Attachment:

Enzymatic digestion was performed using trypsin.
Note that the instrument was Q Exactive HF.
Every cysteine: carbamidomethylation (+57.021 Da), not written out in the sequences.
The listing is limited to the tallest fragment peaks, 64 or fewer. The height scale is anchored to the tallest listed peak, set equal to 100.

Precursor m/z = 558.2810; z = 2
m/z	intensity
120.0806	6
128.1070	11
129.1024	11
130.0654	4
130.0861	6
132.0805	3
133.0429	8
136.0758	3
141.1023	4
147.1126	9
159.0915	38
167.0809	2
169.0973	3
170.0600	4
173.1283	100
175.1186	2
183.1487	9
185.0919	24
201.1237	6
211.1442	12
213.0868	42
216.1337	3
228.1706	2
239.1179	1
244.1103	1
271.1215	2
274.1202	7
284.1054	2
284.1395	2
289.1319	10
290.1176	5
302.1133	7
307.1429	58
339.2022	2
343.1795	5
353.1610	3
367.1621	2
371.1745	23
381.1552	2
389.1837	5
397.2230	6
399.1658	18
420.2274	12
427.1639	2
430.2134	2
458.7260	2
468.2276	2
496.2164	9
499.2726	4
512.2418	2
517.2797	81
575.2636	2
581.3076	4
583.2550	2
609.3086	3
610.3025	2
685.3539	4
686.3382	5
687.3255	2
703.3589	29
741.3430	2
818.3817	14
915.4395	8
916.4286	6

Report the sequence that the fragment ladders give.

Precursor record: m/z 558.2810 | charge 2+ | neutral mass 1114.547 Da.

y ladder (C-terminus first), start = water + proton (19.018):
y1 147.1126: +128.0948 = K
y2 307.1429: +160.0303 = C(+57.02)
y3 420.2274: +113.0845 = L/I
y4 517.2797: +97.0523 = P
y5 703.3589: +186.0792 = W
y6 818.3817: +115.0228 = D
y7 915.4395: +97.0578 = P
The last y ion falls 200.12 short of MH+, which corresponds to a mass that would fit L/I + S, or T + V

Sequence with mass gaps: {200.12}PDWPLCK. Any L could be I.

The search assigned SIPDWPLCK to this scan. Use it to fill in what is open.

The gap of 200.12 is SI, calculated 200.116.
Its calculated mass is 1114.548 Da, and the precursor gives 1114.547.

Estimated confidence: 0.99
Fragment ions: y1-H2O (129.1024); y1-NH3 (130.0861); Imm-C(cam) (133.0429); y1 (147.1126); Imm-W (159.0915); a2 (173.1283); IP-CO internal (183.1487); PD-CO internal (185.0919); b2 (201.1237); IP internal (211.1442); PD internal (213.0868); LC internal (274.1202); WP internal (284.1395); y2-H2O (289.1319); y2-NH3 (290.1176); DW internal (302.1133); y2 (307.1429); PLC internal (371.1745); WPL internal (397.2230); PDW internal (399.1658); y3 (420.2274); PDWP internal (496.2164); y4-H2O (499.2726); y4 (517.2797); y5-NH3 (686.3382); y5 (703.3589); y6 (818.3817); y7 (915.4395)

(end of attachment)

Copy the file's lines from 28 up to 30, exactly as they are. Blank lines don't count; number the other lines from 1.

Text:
216.1337	3
228.1706	2
239.1179	1